"They see Buddha and the disciples. Communication is by direct telepathy, so language is irrelevant. One does get clear verbal communications, but more impressive are their descriptions of experiences such as feeling oneself becoming a tree."
None of the teachers reported any side effects from their trances.
'Hey, fat lady! You so beautiful!'
Foreigners who want to teach and study at the temple can register with Global Service Corps of San Francisco, via its website which offers classes lasting two weeks or longer.
Fees, described as "Service-Learning Program Contributions," start at US$1,480 for a two-week program and jump $415 dollars for each additional week, up to a 13-week program which costs a total of $6,045. After that, the weekly fee increases by $255.
The temple provides "a U.S.-style house across the street from the wat, which has two bedrooms for two people each. A cabin and separate dormitories for men and women, which are more spartan, are also available inside the temple," Dr. Yanathiro said. Thai cuisine, non-vegetarian and often spicy, is included.
An American woman, who taught at the temple, wrote in her "CHITARITA" blog in 2010 that shortly after she arrived, a good-natured monk called out to her: "Hey, fat lady! You so beautiful!"
She described her role as an English teacher at the temple as a "culture shock" and fascinating life-changing experience.
In Chiang Mai, Wat Doi Saket welcomes foreign teachers but does not actively encourage meditation, though they are welcome to study Buddhism in their free time.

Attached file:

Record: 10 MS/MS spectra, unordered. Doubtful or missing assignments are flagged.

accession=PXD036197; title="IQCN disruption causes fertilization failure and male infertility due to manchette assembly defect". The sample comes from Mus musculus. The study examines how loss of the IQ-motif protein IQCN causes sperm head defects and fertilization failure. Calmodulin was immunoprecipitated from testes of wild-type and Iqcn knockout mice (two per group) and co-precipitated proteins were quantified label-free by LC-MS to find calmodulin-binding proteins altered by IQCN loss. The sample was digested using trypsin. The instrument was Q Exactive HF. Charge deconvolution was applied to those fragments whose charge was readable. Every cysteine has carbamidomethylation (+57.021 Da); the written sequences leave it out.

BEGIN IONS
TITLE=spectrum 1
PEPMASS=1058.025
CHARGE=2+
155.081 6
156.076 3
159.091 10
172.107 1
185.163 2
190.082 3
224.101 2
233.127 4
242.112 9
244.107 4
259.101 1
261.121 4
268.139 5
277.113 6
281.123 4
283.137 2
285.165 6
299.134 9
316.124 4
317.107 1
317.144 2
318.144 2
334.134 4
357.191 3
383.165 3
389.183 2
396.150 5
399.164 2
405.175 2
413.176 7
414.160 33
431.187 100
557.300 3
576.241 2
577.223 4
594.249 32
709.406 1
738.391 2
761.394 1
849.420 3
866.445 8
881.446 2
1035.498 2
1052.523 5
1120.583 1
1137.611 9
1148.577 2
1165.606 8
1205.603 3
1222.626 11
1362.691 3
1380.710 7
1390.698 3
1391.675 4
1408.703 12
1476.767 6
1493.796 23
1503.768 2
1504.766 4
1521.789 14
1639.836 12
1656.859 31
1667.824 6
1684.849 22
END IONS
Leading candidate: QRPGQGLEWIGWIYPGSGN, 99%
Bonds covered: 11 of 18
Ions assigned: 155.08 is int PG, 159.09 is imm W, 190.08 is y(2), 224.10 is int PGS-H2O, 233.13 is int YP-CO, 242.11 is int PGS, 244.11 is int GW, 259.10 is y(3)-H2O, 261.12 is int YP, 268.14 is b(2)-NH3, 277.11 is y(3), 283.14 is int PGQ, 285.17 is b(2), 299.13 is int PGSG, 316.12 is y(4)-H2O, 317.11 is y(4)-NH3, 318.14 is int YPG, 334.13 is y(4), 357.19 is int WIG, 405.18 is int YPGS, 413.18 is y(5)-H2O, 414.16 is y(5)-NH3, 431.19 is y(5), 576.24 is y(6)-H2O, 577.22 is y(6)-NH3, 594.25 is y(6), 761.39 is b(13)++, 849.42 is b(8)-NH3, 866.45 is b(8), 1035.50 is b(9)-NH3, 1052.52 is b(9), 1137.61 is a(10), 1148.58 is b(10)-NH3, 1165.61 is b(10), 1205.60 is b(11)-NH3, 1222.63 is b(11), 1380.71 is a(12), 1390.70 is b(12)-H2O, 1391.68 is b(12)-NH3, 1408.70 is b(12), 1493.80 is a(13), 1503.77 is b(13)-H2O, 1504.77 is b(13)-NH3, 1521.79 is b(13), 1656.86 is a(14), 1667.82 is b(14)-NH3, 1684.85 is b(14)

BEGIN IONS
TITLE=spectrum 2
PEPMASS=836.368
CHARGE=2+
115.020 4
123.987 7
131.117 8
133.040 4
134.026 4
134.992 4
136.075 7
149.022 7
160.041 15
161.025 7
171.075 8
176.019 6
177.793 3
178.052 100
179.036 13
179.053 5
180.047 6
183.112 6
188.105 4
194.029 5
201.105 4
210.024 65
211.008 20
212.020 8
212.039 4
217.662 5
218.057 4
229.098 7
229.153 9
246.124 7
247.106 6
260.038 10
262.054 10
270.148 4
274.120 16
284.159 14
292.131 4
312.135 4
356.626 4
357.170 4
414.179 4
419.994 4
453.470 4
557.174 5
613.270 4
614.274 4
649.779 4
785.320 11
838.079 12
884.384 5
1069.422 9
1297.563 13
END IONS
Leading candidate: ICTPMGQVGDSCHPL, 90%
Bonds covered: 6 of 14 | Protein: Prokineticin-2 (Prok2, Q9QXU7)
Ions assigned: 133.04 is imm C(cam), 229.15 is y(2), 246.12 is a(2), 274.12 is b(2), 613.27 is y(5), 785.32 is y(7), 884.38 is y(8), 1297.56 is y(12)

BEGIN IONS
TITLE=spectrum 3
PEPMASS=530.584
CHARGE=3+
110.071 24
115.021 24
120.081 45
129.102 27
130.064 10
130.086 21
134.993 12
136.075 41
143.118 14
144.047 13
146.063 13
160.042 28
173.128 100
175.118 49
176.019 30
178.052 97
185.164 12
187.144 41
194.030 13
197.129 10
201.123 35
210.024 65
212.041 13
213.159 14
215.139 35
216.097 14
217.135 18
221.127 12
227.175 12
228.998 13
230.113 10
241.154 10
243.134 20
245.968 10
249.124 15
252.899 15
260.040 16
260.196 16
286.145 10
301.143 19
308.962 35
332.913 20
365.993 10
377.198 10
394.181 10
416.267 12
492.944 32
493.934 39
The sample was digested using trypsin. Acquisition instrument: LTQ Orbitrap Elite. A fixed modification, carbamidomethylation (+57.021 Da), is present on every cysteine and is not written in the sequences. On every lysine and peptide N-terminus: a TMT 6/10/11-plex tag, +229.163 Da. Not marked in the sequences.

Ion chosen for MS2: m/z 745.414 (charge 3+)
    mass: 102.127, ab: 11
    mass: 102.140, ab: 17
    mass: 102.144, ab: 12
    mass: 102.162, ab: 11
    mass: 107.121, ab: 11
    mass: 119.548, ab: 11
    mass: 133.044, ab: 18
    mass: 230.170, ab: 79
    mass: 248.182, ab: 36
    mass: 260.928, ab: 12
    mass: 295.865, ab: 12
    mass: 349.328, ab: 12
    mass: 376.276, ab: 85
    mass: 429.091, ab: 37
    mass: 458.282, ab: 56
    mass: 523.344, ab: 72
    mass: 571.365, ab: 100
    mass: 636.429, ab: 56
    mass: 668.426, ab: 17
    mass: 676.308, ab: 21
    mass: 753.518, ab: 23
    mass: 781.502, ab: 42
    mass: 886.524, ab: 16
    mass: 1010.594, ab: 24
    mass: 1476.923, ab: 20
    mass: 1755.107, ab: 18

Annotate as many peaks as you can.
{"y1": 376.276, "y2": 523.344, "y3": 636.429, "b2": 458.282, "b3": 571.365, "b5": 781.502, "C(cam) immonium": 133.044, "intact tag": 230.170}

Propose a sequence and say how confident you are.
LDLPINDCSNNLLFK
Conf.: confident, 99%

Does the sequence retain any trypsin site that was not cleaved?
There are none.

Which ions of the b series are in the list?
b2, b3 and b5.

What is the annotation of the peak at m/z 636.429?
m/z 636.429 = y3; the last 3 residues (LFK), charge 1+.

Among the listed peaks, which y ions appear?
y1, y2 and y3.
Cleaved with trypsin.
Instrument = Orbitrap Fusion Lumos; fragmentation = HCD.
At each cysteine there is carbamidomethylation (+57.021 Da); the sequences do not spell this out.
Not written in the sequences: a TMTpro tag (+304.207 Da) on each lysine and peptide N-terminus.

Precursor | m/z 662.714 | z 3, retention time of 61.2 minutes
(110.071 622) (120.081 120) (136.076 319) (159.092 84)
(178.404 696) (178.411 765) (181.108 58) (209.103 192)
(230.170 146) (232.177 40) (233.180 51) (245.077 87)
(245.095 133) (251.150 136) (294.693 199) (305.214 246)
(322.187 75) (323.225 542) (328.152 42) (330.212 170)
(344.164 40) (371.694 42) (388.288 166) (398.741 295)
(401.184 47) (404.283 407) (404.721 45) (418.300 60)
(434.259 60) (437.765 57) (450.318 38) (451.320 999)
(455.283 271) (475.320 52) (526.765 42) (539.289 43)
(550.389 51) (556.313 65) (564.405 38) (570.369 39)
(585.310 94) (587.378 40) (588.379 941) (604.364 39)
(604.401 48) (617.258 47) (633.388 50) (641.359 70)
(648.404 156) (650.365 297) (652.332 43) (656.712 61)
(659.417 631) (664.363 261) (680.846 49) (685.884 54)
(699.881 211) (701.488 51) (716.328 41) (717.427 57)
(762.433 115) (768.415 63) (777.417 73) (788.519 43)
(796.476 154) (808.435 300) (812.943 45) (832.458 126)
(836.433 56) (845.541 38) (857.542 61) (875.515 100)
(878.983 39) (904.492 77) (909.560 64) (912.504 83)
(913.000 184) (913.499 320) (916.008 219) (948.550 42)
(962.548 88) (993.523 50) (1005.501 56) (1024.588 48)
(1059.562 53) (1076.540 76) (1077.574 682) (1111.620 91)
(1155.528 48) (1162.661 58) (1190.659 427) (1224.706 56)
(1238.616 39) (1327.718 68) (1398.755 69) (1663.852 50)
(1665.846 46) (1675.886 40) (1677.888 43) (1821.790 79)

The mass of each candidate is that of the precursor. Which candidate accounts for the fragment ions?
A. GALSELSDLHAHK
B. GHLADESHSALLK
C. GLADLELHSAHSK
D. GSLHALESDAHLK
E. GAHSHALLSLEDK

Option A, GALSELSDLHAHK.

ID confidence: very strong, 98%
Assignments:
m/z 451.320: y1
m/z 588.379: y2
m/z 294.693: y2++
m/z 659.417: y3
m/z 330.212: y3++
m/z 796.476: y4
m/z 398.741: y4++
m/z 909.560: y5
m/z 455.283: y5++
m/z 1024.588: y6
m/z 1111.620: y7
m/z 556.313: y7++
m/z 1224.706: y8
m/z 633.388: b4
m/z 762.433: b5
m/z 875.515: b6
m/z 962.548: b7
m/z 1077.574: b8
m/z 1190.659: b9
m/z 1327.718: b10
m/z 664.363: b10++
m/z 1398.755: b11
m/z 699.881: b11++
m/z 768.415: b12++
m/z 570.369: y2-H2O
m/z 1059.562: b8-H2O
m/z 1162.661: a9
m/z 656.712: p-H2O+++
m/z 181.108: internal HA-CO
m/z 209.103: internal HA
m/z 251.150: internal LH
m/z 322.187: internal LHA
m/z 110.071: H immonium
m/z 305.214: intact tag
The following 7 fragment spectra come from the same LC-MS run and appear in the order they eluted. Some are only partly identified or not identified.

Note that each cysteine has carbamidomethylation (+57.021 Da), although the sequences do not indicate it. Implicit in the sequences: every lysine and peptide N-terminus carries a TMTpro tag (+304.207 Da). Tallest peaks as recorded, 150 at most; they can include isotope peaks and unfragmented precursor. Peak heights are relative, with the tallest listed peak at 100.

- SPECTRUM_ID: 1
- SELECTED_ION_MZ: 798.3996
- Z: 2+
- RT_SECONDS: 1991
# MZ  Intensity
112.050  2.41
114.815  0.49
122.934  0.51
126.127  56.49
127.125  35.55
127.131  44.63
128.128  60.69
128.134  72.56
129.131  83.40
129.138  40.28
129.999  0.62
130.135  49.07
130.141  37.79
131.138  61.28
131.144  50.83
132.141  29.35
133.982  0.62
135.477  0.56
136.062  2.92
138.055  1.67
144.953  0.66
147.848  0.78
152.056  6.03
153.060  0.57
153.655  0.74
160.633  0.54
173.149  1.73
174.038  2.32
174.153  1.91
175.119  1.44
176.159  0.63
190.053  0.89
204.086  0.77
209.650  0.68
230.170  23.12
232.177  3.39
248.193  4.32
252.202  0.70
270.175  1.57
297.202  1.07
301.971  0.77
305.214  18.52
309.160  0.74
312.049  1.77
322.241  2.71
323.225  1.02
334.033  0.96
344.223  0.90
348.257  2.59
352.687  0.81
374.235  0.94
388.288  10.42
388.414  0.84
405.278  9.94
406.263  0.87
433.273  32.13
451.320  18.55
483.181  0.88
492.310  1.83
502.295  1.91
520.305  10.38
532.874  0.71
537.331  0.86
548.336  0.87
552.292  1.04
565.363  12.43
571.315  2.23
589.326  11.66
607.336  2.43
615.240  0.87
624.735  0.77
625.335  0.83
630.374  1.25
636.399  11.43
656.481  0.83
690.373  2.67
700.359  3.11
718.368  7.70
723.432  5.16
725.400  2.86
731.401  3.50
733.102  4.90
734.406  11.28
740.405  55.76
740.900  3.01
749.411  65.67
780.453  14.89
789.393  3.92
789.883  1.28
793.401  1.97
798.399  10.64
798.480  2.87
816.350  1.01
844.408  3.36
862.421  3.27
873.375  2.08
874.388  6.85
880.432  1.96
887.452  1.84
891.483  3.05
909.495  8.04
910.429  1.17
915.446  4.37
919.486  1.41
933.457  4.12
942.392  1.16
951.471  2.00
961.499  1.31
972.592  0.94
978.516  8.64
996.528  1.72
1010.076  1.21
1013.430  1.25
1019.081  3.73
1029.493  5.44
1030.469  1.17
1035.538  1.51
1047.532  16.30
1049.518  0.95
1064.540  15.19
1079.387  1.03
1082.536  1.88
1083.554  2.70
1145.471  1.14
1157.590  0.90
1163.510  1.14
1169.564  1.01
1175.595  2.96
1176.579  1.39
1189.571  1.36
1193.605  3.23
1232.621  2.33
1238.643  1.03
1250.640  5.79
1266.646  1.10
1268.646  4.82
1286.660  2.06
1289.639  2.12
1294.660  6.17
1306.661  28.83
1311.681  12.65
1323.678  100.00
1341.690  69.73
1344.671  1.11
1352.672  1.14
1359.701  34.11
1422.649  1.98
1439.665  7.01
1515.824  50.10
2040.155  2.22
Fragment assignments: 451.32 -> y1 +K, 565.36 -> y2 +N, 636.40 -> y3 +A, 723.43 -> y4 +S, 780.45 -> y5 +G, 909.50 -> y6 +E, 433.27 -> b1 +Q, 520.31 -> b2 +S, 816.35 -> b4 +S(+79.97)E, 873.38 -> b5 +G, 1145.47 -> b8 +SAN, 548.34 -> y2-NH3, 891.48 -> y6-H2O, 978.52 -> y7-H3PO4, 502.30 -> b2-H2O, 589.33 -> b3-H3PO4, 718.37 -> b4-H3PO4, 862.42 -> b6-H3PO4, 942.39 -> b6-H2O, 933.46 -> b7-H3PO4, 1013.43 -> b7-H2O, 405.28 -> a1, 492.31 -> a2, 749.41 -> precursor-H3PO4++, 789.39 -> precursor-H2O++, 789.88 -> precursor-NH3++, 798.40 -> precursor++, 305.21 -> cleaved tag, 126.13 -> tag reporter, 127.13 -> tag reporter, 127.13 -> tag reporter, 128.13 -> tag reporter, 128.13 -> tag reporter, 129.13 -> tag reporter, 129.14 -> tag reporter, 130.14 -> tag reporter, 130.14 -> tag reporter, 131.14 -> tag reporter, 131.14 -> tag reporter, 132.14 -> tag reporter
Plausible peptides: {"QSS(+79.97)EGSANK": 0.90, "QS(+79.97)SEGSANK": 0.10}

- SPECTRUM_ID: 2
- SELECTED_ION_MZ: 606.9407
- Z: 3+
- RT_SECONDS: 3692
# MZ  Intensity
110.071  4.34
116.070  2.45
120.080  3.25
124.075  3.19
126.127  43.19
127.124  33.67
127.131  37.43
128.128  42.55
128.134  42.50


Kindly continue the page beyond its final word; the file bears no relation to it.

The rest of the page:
"I have been developing this program since October 2009," said Wat Doi Saket's teaching director David Poppe, 25, who was born in Simsbury, Connecticut.
"The temple has 160 novice monks, and class sizes range from six to 35. Given the size and schedule of the school, only two volunteers can live here and teach at one time.
"Teachers can expect to work roughly four to six hours per day, with the mornings free."
Wat Doi Saket's English teaching program is part of the ATMA SEVA Foundation. Foreigners pay much less to teach English at Wat Doi Saket, compared with the teaching and meditation program in Ratchaburi.
The first volunteer came for four months and paid 30,000 baht (US$1,000). A two-week trip would cost between 5,000 to 8,000 baht, depending on accommodation and working hours.
"At the wat, there is a kitchen below the volunteers' bedrooms, and each day one of the cooks delivers breakfast, lunch, and dinner," Mr. Poppe said.
"So far, none of the volunteers has been Buddhist. Religion has no bearing in regards to acceptance to the program. The goal is to improve conversational English, and if volunteers are interested in Buddhism they can pursue infinite knowledge, but nothing is scheduled or pushed."
Mr. Poppe first came to Thailand in 2007 and while not a Buddhist himself, is "very intrigued by Buddhism."
"I can arrange meditation retreats, dharma lectures, and have access to Buddhist resources if the desire to learn is present," he said.
For more information on volunteering in Thai temples, click on the above links.